Paul: Will you stay in Belgium? Do you want to?

Richie: For now events are conspiring to keep us in both countries – UK and Belgium. Stef and I are quite convinced that we want to keep a presence in Belgium even if we increasingly find ourselves back in the UK. We’ll have to see where Brexit leaves us! Stef and I were staying in a guesthouse just recently and we were getting along really well with the landlady until over breakfast she dropped the clanger ‘I’m a Brexiteer’. She gave the usual reasons for her vote, taking back control and that the European Union is a vampiric bureaucratic behemoth and all that. She also said that her husband wasn’t from the UK, but they were ok because they held joint passports. Good for them, not so good for us! As an Englishman in Belgium, I have detected a certain froideur developing towards me and my passport since the Brexit vote, and I don’t think it’s fair that I should be associated with something to which I was so diametrically opposed. However, I don’t think I could live in Belgium all year round, I’d need to see my family at some point and I’d miss the Scottish and Northumbrian landscapes too much.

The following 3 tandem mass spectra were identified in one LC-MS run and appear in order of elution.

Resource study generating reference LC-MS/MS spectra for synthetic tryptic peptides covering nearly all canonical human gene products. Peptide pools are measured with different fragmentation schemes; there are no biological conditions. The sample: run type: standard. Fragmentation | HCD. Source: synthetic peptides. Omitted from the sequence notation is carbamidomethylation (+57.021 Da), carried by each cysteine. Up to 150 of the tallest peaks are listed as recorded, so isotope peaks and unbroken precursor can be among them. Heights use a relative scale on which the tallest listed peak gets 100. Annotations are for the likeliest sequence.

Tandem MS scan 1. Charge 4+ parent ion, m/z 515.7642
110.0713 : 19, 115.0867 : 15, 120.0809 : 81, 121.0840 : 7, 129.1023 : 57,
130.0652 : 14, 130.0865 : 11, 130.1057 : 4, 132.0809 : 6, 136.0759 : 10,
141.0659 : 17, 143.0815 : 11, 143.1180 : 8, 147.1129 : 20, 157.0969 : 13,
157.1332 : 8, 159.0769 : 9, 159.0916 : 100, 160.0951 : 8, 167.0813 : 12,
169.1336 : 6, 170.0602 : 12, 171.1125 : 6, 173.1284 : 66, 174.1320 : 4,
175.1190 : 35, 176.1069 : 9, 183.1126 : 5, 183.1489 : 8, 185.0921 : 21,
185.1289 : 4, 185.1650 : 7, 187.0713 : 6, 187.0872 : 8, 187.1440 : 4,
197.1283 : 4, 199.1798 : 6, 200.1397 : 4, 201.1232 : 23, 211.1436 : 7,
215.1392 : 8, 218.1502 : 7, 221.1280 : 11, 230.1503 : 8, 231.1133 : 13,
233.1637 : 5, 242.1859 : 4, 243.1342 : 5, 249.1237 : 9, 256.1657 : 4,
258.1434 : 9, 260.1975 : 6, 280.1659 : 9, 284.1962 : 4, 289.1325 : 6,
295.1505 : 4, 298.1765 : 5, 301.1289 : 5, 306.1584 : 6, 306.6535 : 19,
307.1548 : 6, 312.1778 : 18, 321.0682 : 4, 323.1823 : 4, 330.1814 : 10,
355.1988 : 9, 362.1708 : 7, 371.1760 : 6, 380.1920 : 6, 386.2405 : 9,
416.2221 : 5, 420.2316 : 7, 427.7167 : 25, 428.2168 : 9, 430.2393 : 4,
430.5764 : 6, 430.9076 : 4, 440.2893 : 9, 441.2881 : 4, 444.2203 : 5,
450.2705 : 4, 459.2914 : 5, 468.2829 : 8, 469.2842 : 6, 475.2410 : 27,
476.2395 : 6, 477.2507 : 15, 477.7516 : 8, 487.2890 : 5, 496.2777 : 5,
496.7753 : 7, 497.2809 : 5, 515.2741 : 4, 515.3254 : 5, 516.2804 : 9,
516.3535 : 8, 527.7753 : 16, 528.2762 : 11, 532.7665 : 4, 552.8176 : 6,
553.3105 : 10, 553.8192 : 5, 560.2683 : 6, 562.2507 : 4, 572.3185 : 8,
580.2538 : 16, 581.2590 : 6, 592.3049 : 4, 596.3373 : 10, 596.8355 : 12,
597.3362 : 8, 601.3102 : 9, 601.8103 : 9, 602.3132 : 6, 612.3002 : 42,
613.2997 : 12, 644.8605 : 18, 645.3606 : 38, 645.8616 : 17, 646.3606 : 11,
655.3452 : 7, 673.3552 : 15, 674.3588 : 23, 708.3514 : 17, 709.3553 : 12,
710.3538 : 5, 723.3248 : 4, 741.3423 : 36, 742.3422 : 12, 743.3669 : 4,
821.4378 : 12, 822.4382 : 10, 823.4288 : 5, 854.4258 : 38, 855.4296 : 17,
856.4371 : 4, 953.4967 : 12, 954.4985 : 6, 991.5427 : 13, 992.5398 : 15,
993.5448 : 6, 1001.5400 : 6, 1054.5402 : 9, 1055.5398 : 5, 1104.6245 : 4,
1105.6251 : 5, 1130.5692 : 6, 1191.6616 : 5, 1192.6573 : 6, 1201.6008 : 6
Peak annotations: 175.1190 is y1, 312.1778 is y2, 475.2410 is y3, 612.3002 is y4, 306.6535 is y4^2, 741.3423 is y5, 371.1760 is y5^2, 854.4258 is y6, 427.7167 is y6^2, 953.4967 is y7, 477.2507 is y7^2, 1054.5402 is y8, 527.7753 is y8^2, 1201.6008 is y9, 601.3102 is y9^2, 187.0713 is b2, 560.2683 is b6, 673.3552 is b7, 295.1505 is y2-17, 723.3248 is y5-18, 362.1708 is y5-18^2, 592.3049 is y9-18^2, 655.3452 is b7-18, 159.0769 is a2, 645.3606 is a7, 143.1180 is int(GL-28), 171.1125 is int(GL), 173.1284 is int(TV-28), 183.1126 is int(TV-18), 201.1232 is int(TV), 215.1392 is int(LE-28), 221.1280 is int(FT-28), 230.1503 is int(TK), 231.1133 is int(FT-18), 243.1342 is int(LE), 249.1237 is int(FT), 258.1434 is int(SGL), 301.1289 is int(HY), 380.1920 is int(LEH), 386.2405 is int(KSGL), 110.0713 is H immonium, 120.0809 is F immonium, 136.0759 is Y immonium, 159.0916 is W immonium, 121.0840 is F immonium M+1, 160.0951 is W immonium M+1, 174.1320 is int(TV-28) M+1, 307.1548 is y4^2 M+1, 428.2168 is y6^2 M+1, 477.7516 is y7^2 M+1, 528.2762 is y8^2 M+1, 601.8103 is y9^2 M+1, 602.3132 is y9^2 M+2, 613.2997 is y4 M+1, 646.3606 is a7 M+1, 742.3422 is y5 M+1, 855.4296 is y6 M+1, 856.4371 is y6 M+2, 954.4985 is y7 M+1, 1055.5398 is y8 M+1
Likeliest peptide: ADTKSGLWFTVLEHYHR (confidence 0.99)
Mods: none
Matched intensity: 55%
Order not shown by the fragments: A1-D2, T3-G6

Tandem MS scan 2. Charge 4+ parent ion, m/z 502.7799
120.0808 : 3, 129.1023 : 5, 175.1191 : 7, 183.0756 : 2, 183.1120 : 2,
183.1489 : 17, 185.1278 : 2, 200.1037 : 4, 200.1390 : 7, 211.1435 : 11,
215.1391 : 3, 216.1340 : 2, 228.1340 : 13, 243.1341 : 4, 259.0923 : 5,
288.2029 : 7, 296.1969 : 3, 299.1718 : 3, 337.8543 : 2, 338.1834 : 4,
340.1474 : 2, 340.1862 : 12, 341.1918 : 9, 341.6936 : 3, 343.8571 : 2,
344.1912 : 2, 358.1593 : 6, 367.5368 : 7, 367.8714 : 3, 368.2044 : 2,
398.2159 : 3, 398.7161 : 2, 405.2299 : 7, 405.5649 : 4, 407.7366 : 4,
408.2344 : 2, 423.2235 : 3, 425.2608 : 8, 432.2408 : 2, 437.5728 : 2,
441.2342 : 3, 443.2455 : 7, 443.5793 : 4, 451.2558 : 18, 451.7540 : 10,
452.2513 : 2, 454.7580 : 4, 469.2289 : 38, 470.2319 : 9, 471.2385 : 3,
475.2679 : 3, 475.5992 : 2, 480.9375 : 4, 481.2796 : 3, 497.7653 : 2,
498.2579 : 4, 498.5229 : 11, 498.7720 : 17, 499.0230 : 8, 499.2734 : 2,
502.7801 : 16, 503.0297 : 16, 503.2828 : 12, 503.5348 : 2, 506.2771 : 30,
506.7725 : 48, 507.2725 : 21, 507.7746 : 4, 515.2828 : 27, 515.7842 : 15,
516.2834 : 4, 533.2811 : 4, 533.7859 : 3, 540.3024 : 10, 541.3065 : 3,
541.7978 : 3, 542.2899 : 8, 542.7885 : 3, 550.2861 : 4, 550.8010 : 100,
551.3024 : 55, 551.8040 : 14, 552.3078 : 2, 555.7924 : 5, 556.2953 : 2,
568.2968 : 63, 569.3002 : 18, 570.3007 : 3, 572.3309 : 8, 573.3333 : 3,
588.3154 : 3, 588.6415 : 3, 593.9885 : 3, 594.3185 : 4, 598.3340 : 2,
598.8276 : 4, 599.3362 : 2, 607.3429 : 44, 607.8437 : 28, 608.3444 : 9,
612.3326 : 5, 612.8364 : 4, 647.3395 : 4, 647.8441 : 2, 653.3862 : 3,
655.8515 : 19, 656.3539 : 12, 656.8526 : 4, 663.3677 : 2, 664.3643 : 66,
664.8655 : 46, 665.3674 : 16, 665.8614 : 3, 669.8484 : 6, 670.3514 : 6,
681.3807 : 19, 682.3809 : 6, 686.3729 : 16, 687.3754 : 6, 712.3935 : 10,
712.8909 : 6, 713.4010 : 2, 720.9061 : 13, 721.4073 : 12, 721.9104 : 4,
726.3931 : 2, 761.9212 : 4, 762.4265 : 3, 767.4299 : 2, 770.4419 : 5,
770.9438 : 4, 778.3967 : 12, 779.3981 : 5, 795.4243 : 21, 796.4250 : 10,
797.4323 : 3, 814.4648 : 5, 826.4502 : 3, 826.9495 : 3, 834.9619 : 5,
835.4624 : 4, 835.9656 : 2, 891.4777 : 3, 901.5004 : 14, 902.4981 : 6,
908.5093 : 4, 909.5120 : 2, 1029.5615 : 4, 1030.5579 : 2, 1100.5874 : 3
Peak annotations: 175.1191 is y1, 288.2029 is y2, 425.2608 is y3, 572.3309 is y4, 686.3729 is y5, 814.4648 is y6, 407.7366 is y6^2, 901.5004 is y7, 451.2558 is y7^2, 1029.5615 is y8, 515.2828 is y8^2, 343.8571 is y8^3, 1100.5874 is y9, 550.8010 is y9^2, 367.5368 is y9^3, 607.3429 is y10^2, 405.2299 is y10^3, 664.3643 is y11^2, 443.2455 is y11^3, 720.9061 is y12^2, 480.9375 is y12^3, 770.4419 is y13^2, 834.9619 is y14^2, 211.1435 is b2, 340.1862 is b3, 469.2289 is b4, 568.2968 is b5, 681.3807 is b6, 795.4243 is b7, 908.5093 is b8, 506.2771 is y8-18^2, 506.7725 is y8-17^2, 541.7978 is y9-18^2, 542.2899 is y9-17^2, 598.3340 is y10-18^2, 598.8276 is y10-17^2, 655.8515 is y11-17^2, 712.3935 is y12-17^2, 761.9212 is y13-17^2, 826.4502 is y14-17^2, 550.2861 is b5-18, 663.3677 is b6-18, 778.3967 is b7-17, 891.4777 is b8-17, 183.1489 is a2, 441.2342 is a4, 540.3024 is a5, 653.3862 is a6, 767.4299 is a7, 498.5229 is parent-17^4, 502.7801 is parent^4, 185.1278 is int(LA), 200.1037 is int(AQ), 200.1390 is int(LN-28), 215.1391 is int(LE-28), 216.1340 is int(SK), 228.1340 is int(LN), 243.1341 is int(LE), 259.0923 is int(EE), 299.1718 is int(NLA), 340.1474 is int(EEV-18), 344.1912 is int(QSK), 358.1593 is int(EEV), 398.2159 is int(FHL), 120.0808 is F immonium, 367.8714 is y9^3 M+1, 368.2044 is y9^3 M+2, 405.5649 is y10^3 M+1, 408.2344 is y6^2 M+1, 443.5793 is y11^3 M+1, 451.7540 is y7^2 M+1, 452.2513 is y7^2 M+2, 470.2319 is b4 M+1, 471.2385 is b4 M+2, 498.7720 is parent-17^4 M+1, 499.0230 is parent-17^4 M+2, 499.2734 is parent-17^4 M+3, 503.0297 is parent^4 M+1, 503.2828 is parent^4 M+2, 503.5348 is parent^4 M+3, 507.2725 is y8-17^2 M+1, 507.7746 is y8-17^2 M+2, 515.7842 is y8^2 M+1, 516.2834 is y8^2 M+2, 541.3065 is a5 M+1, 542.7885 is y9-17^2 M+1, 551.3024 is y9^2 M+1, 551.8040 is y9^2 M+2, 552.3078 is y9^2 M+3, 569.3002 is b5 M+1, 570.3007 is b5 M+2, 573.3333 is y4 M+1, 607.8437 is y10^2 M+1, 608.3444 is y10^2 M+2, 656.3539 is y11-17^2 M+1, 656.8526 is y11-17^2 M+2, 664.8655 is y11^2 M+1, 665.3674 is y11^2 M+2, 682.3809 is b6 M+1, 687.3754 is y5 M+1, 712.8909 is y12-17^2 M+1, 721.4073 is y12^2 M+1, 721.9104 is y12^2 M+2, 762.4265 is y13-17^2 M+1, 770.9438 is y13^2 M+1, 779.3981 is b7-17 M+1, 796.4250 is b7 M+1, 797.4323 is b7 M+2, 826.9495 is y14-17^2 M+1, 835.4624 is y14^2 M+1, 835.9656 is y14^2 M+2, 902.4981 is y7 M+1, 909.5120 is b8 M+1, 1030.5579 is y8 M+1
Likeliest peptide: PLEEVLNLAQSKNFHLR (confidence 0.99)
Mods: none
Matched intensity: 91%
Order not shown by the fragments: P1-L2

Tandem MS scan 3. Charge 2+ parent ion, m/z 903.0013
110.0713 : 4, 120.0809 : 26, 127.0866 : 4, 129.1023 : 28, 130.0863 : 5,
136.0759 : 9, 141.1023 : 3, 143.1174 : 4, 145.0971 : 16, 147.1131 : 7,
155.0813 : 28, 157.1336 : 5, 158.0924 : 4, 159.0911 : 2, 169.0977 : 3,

Paul: Where does the poem begin?

Richie: I wish I knew, please let me know if you find out. For me, there are poems that began years before I even wrote poems, and there are others I don’t know are coming. Is a poem ever finished or merely abandoned? That’s another of those brain teasers…

Paul: Is there a question I should have asked?

Richie: I think that might be enough for one day!

(credit: black and white portraits by Gerry Cambridge; others from the Scottish Poetry Library; you can contact Richie by email at: richiemccaffery [at] hotmail.co.uk)

Advertisements

One thought on “Interview with Richie McCaffery

Add yours

  1. My goodness! This is very thorough and never less than fascinating. Good work both of you. This illuminated my Sunday morning on the grey Moray coast. MM

Leave a Reply

Fill in your details below or click an icon to log in:

WordPress.com Logo

You are commenting using your WordPress.com account. Log Out / Change )

Twitter picture

You are commenting using your Twitter account. Log Out / Change )

Facebook photo

You are commenting using your Facebook account. Log Out / Change )

Google+ photo

You are commenting using your Google+ account. Log Out / Change )

Connecting to %s

Create a free website or blog at WordPress.com.

Up ↑

%d bloggers like this: